Wednesday 3 April 2024

The Sharpeville Massacre and its Aftermath

On this day, the Sharpeville massacre occurred on 21 March 1960 at the police station in the township of Sharpeville in the then Transvaal Province of the then Union of South Africa.

The incident resulted in the largest number of South African deaths (up to that point) in a protest against apartheid.  It also came to symbolize that struggle.

On March 21, an estimated 7,000 South Africans gathered in front of the Sharpeville police station to protest against the restrictive pass laws.

Nearly 300 police officers arrived to put an end to the peaceful protest.  As they attempted to disperse the crowd, a police officer was knocked down and many in the crowd began to move forward to see what had happened.  

Police witnesses claimed that stones were thrown, and in a panicked and rash reaction, the officers opened fire on the crowd.  Other witnesses claimed there was no order to open fire, and the police did not fire a warning shot above the crowd.  As the protesters tried to flee the violent scene, police continued to shoot into the crowd.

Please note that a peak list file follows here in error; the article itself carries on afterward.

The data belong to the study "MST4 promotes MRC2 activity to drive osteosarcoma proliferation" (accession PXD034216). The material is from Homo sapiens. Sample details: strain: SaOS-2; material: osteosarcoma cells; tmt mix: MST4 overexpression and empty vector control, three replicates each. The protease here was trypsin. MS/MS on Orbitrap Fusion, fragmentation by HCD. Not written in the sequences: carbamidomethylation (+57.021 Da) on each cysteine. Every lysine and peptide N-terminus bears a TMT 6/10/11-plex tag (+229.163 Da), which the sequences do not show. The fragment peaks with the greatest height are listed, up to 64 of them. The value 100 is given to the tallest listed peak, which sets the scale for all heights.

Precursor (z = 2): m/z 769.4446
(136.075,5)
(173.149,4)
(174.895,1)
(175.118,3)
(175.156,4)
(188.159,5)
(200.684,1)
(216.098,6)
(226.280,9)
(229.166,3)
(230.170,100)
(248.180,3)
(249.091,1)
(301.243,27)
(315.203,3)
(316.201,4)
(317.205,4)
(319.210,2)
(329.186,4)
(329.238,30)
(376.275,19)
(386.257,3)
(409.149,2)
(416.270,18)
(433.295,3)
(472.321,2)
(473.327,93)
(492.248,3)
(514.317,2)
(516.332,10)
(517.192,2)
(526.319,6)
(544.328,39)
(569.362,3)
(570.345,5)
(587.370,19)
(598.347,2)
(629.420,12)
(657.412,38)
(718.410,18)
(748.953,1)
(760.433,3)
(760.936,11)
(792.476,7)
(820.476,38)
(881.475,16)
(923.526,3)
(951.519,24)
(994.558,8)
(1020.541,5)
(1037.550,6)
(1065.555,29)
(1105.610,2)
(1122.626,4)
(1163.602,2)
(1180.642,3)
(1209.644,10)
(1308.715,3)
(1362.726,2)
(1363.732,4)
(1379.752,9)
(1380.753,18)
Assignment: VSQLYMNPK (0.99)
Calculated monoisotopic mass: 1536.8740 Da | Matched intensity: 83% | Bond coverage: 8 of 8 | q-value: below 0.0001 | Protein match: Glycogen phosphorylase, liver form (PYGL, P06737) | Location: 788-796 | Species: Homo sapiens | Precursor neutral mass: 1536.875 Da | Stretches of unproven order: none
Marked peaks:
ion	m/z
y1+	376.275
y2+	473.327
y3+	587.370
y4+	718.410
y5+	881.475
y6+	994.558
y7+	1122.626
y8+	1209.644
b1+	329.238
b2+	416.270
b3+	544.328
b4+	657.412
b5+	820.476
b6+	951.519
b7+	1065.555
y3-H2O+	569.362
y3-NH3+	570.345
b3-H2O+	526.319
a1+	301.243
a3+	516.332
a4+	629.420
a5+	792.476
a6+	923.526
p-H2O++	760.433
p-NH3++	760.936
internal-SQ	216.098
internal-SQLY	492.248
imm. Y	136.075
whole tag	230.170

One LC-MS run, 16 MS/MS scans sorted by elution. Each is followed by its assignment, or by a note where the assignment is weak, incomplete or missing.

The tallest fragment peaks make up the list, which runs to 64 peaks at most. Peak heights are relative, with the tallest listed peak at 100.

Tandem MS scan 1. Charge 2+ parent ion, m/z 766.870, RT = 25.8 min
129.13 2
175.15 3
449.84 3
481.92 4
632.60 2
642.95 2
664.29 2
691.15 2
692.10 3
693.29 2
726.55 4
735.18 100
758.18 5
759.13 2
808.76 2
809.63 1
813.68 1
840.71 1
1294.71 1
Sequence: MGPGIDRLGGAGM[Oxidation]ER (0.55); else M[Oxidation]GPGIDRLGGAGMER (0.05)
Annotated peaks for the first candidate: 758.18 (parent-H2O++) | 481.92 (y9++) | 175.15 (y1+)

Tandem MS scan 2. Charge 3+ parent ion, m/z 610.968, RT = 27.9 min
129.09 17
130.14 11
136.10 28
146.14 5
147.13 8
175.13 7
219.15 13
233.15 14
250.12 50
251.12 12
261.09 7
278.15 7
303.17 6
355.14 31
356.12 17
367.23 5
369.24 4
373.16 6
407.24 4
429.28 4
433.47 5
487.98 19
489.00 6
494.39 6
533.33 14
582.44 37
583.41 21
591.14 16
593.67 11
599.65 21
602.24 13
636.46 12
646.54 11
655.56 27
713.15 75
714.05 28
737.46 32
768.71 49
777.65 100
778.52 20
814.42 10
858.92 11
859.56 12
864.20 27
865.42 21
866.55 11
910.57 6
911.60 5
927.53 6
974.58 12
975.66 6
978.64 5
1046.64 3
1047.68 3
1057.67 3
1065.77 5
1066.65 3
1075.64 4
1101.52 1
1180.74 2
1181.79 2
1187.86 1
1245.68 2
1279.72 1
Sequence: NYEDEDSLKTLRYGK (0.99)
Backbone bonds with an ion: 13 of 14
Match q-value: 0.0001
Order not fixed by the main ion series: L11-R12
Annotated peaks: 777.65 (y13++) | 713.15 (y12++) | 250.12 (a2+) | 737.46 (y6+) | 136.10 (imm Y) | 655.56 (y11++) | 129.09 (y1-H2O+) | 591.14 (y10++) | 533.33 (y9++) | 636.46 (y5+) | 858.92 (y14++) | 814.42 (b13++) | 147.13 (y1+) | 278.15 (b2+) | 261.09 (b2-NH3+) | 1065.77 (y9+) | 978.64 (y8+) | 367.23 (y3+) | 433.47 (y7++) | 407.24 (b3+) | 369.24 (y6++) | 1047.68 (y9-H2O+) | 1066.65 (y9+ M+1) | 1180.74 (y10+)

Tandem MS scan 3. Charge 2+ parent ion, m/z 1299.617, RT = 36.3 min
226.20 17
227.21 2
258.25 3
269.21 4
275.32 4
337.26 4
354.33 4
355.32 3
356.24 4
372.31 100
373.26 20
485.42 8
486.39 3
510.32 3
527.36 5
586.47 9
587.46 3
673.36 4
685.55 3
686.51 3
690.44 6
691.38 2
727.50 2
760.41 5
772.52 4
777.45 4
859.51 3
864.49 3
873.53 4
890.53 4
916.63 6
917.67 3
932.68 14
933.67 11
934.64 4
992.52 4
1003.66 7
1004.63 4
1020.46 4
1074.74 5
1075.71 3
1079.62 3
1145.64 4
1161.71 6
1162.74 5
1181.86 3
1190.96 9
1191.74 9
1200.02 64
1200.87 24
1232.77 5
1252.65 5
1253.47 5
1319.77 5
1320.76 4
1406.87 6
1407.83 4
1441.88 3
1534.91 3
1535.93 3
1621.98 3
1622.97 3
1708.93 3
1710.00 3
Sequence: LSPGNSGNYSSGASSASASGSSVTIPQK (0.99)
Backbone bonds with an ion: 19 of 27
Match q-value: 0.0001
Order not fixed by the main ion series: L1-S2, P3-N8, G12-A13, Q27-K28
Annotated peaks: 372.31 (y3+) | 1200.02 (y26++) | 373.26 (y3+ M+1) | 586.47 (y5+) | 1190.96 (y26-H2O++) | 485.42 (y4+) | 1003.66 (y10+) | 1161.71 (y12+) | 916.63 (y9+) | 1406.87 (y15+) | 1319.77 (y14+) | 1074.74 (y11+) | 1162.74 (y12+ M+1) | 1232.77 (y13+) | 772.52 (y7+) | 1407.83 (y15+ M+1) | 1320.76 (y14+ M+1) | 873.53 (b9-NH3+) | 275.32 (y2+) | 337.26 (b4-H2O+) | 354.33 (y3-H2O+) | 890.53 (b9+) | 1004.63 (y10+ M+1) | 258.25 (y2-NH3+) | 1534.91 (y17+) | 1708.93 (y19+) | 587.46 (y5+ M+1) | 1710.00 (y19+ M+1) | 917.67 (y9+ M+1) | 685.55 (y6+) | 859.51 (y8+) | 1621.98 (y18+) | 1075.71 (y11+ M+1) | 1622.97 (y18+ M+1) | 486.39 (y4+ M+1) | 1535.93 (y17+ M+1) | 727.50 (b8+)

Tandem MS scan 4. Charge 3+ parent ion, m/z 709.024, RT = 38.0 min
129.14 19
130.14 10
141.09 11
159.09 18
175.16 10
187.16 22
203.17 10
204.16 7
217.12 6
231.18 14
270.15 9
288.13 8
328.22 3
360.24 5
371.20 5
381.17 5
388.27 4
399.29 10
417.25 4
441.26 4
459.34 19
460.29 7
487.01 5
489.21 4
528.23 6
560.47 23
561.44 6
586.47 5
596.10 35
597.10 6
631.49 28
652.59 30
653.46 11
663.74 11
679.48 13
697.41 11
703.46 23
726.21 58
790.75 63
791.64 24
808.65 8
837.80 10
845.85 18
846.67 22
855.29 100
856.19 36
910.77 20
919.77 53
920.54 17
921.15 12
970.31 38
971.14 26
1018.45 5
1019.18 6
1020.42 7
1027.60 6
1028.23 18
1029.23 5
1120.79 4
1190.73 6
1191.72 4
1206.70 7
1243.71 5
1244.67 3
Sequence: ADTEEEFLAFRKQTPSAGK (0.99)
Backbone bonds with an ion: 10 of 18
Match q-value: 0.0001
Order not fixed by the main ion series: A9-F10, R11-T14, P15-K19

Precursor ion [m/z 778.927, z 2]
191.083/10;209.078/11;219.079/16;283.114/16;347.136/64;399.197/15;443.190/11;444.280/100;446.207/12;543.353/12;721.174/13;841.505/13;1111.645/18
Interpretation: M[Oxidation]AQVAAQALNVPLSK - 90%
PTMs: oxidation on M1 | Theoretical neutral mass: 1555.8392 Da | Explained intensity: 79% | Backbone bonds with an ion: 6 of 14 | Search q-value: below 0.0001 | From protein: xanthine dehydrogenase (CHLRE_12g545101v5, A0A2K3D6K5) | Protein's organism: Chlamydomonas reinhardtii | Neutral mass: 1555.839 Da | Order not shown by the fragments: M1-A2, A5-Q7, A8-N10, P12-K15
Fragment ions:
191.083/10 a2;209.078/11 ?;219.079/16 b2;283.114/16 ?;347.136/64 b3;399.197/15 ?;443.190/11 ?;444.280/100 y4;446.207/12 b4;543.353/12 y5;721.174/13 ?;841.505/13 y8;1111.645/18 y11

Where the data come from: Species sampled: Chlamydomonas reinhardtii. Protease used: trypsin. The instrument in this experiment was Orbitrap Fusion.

Sixty-nine Africans were killed and 186 were wounded, with most shot in the back.

The Sharpeville Massacre awakened the international community to the horrors of apartheid.  The massacre also sparked hundreds of mass protests by black South Africans, many of which were ruthlessly and violently crushed by the South African police and military.  

On March 30, the South African government declared a state of emergency which made any protest illegal.  The ban remained in effect until August 31, 1960.  During those five months roughly 25,000 people were arrested throughout the nation.

The South African government then created the Unlawful Organizations Act of 1960 which banned anti-apartheid groups such as the Pan Africanist Congress and the African National Congress.

The South African government’s repressive measures in response to the Sharpeville Massacre, however, intensified and expended the opposition to apartheid, ushering in three decades of resistance and protest in the country and increasing condemnation by world leaders.

With the election of Nelson Mandela as president of South Africa in 1994, the apartheid system ended.  In 1994, Mandela signed the nation’s first post-apartheid constitution near the site of the 1960 massacre. #africa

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